April 2, 2010 — Mortgage rates rose this week, at least a little bit. Most of the increase wasn’t due especially to the end of the Federal Reserves’s MBS purchase program, but rather to good, old-fashioned economic data and perhaps even some increase in investors searching for places to put their money outside of ultra-safe investments.
The DJIA is now approaching 11,000 as a mostly-steady five-week increase continues, oil and gold prices are again firming and represent competing investment opportunities, especially if the economy continues to show signs of healing. Underlying interest rates which influence mortgage rates continue to tick higher, with a yield on the 10-year Treasury now at levels last seen in November 2008 — not coincidentally, perhaps, just weeks before the Fed began its initial program. How have things changed since then? The last time the 10-year Treasury was this high, conforming 30-year FRMs were averaging 6.38% and spreads were nearing modern record levels. Not so today, where ‘risk premiums’ continue to get thinner, and are actually near or better than pre-financial crisis levels.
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The overall average 30-year fixed-rate mortgages (FRM) tracked by HSH.com’s FRMI added six basis points (.06%) to last week’s average, landing at 5.41%. The FRMI includes conforming, jumbo and the GSE’s “high-limit” conforming products in its calculation. The FRMI’s 5/1 Hybrid ARM counterpart climbed by just two basis points (.02%) to close the survey at at flat 4.5%. Most of the increase in the FRMI came from conforming rates, which rose by nine basis points from last week.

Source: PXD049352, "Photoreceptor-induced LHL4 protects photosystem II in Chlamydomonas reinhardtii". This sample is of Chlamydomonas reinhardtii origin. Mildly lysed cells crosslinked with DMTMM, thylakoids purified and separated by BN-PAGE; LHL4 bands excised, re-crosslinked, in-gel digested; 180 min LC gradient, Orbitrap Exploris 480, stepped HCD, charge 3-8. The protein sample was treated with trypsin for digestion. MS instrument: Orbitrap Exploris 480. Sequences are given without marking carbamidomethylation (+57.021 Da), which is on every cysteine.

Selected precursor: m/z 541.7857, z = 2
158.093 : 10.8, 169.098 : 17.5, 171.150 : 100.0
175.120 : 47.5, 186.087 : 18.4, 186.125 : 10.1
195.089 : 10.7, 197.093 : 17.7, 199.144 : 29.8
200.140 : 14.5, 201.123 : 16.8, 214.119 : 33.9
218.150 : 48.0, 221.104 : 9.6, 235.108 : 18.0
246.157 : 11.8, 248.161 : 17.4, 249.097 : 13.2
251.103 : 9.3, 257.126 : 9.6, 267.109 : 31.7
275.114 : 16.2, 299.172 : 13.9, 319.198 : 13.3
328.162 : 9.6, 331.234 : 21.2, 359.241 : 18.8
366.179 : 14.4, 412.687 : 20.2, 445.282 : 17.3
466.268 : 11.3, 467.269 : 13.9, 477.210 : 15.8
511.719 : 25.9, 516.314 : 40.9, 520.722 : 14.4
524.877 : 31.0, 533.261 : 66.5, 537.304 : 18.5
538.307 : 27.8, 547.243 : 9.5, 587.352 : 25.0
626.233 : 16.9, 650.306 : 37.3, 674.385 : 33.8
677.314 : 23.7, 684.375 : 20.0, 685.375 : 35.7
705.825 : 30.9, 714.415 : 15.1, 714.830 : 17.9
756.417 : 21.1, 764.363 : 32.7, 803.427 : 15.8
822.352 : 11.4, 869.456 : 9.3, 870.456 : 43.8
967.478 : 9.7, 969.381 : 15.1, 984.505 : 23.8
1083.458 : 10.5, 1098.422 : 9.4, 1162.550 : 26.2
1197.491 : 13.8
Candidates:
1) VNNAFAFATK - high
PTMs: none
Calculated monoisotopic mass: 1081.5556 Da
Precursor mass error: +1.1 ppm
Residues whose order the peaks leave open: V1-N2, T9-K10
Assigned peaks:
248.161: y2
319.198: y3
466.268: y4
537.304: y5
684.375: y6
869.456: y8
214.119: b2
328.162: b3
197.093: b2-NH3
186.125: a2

A lot of data out this week pointed to signs that an economic spring may actually be forming. Investment markets seem to be champing at the bit to rally, waiting for just enough good news to really celebrate the recovery. There were a few such items this week.
Daily FRMI rates are available on HSH.com.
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The Institute of Supply Management’s monthly survey was among them. This measuring stick of factory activity moved to a reading of 59.6 in March, its best showing since 2004 and a strong signal of a recovery with good momentum. That kick higher was probably fostered by a 0.6% increase in Factory Orders in February, another solid gain, and the ISM report noted that production, employment and orders all are in solidly expanding territory. A couple of regional surveys in the New York and Chicago areas also found a good basis for optimism about the state of the recovery, too, with New York marching higher and Chicago holding up well.